Recently, I was asked about the Lambda Architecture and how it applies to an organization. I have written 2 blogs on Lambda, so I thought it might be a good opportunity to organize the blogs and share my findings in one place here.
Building a Lambda Architecture Template
Before I go into Lambda Architecture, I would like to get ahead of myself by presenting a template that I built. I like the template because it mixes Big Data technologies, traditional relational technologies, and cloud enablement in one page. The template is very easy to use. You will see components of the Lambda Architecture (Speed layer, Batch layer, Serving layer, and I have added in a Cloud Scaling layer to make it cloud-ready) in the template, and you will also see some technology suggestions dotted within the template. Please DO NOT feel obligated to use the technology. You can CUSTOMIZE by putting similar technologies that fits you needs and budget.
Here’s the though process (the making of) behind the Lambda Architecture template:
The Lambda Framework
Lambda framework is a useful tool to conceptualize the flow of data and to facilitate the design of big data solutions. At Twitter, Nathan Marz came up with this framework aiming to address some of the data velocity requirements, and to serve data for decisions making. In the original framework, the architecture is broken down into three layers: batch layer, speed layer and serving layer. The layers are explained below.
This layer delivers streaming data. Specialized streaming and queuing technologies (such as Storm, Samza, Kafka, and Spark Streaming) are used to detect, extract, process, store, and present streaming data. Streaming data is a subset of all data; it represents data that is created or changed with a latency maximum of a second.
This layer delivers a broad range of batch data. The Hadoop MapReduce engine is the backend computing engine to process this batch data. The batch layer basically handle and process immutable data. Data will get accumulated, appended and stored.
The serving layer defines and plans for how data is being served for analytical purposes. The framework advocates a construct in which batch data is complemented by fast data to provide data that spans very recent activities and activities in the past. Serving that combined data would satisfy the majority of one’s analytics needs. The serving layer delivers the combined data in the form of queries. Essentially, the queries are the logical federation of the fast data and the batch data. Many analytical applications can make use of the queries and consume the combined data.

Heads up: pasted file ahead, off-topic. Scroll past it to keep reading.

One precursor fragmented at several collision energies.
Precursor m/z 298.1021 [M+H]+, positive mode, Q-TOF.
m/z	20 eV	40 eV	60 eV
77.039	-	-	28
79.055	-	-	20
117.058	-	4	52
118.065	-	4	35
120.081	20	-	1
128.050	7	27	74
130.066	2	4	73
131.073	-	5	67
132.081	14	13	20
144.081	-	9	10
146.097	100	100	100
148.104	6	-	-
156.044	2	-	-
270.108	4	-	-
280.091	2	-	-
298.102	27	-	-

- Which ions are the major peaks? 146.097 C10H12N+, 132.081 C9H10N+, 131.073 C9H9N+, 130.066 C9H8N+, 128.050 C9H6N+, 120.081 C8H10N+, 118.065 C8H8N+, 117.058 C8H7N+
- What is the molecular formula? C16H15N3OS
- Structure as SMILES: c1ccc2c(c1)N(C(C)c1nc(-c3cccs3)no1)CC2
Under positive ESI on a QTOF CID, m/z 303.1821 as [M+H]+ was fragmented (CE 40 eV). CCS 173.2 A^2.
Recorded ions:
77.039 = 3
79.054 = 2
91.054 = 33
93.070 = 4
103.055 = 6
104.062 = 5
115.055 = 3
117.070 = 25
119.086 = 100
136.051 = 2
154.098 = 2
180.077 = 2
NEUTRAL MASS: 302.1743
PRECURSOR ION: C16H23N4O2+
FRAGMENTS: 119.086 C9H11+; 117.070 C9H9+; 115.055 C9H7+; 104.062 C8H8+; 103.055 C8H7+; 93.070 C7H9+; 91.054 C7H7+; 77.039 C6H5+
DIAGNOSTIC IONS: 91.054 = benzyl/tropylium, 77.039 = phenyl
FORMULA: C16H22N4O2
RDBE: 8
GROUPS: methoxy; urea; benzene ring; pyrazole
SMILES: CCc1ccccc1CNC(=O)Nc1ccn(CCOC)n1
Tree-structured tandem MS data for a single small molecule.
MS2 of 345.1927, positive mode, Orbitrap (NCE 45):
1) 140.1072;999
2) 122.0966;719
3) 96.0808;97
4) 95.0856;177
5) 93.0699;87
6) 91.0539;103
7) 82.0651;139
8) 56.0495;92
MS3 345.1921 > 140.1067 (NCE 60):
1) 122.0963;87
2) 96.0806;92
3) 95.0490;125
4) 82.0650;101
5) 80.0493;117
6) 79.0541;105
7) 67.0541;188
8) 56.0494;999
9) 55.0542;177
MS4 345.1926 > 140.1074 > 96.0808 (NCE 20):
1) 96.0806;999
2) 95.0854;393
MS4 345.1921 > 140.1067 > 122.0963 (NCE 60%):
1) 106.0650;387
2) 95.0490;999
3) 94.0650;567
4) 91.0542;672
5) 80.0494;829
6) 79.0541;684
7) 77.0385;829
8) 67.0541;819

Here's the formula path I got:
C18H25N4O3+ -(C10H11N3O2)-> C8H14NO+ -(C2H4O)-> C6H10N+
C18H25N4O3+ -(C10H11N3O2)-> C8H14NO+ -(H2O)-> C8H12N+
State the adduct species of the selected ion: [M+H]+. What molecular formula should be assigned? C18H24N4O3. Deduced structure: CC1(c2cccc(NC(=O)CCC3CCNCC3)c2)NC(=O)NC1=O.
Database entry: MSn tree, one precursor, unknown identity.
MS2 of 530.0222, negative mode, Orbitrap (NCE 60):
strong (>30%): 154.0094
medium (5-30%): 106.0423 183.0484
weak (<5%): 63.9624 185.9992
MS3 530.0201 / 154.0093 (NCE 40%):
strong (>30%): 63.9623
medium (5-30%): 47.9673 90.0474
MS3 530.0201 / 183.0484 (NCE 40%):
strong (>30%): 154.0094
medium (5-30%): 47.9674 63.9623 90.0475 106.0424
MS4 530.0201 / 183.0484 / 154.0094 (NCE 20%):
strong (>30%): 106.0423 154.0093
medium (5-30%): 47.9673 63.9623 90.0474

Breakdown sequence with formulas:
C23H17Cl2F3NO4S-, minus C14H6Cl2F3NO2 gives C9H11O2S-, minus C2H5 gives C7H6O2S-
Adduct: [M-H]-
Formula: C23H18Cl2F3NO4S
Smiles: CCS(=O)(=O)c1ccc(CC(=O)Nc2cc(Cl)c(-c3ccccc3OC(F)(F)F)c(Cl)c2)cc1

Pushing Lambda to the Next Level
While the Lambda framework is a useful tool for architects and engineers to conceptualize the big data stack and its components, the framework has its own limits:
The concepts are great. What about the Hadoop components? How do they fit into the big picture? The framework presents concepts such as fast data, batch data and the need for a serving layer. It does not provide suggestions as to which Hadoop component(s) to use in what situation. This is because the Hadoop environment is fast changing and new Hadoop projects are developed or incubated frequently to bridge gaps in the Hadoop ecosystem.
Perfect! I can architect a Big Data stack. How do I complement my existing data warehousing environment with this Big Data stack? The framework is mainly used in planning Big Data architecture while in reality, Big Data stack is used alongside with the data warehouse and BI to manipulate data of different nature. Lambda’s fast, batch and serving concepts can potentially be used in the data warehousing environment too but the framework hasn’t extended to that space yet.
Traditional end-to-end data management still applies to Big Data. How do you combine the traditional and the Lambda views? While the fast layer, batch layer and serving layer are good starting points for Big Data architecture. Architects and engineers also need to plan for the end-to-end journey of the data – data ingestion, data transformation, data consolidation, data provisioning and data analytics. The framework lacks this depth.
Don’t forget I have historical data on slower storage. Can I enrich the serving layer to include historical data too? The framework does not touch on historical data. In theory, historical data can be treated as a subtype of batch data. However, historical data may need its own treatment. Many organizations are storing historical data on Hadoop storage and on Cloud (private, public or hybrid), having a dedicated “historical layer” might be a good idea to ensure things are mutually exclusive.
With all those limitations and opportunities, I have gone on a quest to build on top of the Lambda framework and make it more robust. I had integrated the framework with traditional data warehousing steps – ingestion, transformation, consolidation, provision and analytics. The end result is the Lambda Architecture template I presented above. Enjoy the template.